Townhouse of terror


The entire house was transformed to create the most detailed experience possible

Anna Nedoss '18 and Ben Keeler '18

For most nine-year-old kids, haunted houses are places of paralyzing fear that are avoided at all costs. But for Graham Louthan ‘18 and Alexander Louthan ‘18, their first haunted house awakened a passion for haunting.

After attending a haunted house in 2009, the Louthan twins decided to try making their own, right in their apartment. The haunted house started as a small project that the twins prepared over the course of a few days, but seven years later the Louthan haunted house, now known as the Townhouse of Terror, has turned into a complex year-round venture.

“The first year we did it, it was basically just a bunch of ropes inside of our bedroom and sheets hanging with a few scenes,” said Graham Louthan. “But now it’s a full 2×4 structure that follows the official codes and everything. We have plywood walls, custom props, and volunteer actors inside scaring people.”

The Louthan twins start working on the next year’s haunt in December, almost ten months in advance, beginning with blueprint sketches that evolve into a reality. The twins are responsible for creating every aspect of what makes their initial ideas come to life, whether it’s construction, design, acting, special effects, or electrical engineering.

They put tremendous amounts of work into transforming their home into a Halloween hotspot, working side jobs all year to help finance the project and scouring alleys for anything with the potential to become a prop. But their inspiration for starting this annual tradition came from something much bigger than just a passion for a good scare.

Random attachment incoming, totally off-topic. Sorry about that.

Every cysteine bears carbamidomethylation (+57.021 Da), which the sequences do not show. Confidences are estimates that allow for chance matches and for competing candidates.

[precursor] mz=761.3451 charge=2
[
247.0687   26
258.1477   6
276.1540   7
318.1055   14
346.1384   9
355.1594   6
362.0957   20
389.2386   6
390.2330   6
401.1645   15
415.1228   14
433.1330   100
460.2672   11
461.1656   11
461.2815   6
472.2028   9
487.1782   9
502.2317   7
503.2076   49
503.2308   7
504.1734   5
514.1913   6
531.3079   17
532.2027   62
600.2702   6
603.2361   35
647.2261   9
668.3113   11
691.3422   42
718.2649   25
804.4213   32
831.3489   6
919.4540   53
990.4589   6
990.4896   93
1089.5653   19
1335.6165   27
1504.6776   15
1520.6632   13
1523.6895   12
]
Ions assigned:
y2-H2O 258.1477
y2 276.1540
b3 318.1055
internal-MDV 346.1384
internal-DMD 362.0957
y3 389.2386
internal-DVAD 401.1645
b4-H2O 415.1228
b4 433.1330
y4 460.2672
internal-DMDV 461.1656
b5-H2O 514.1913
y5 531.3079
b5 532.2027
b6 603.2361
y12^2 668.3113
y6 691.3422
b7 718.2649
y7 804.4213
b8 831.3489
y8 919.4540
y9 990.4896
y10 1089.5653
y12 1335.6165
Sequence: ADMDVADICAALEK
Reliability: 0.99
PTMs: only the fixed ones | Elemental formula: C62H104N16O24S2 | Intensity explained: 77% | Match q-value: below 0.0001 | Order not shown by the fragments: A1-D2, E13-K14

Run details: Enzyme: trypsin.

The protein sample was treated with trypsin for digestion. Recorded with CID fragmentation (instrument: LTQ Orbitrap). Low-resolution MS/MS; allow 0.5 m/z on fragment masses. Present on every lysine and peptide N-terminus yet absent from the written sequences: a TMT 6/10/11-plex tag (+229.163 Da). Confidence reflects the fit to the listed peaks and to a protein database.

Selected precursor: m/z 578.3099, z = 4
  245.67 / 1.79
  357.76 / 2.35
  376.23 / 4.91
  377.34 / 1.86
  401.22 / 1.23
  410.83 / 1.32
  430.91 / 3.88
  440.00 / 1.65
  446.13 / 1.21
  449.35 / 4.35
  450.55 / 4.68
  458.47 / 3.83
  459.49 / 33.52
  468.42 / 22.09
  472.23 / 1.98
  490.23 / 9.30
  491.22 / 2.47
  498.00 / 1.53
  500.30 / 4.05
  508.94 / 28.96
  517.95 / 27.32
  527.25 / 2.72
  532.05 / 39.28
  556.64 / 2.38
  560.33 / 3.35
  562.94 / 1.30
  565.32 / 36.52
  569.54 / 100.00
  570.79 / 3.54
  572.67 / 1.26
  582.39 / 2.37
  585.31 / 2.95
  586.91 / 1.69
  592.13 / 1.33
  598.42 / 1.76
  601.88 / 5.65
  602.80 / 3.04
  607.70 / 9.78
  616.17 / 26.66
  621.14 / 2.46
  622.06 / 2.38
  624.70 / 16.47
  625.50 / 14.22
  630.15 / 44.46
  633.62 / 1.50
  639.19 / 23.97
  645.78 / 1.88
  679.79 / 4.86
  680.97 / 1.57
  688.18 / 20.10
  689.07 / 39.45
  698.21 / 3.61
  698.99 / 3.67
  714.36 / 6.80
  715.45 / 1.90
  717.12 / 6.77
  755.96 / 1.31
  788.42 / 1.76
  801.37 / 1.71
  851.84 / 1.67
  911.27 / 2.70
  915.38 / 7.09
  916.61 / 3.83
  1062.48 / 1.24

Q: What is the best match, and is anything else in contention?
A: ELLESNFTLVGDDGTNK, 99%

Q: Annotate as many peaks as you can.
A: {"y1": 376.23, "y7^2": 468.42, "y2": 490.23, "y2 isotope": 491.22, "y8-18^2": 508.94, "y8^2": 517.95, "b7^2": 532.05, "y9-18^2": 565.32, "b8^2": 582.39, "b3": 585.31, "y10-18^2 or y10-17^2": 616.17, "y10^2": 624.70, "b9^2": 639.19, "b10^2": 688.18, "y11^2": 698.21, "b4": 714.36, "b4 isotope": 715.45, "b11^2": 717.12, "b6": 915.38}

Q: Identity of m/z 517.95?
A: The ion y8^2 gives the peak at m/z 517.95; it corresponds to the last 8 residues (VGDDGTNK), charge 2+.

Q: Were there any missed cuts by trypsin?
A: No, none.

“We started it after our grandmother died of cancer. The reason we do this is to raise money for the American Cancer Society,” said Alexander Louthan. “All the proceeds go to the American Cancer Society as a donation. That charity is really special to us.”

Over the past seven years, the Louthan twins have raised approximately $45,000 for the American Cancer Society. According to the twins, their home-haunt has improved drastically over the years, with last year’s haunt bringing in $10,000 for the charity. Open for two days each year, the Townhouse of Terror brings in hundreds of visitors who are clearly impressed with their homemade haunt.

“We are all homemade but it’s still really high quality. Last year the statewide critics came through and they gave us a 6 out of 5 chainsaw rating as well as a Hall of Fame award. Alexander and I visit lots of other haunted houses and apply it to our home haunt to make it the best it can be,” said Graham Louthan.

The twins had big expectations for this year’s haunted house, a hospital themed fright that ran through Oct. 13-14. The Louthans had been hard at work since December to ensure that they could bring more of a professional acting level and set quality to the Townhouse of Terror, and student visitors were not disappointed.

“It looked like it took them a really long time and the whole setup was very spooky and fun,” said Cailin Meskan ‘18. “Some of us were really scared. They kept jumping out at us and their makeup was really cool and professional.”

However, with college looming in the distance, this year’s home haunt was their last hurrah as brothers. After raising $11,000 this year with lines out the door, the twins feel confident that this is only the start of a future career in haunting.

“When it was over, it was definitely sad for me because I had to come to terms with the fact that this thing I’ve had for 7 years is over,” said Graham Louthan. “But I’m actually hoping that this is just the beginning because I want to eventually open up a professional haunted house in the future. I just consider this phase one of my career in the haunted house industry.”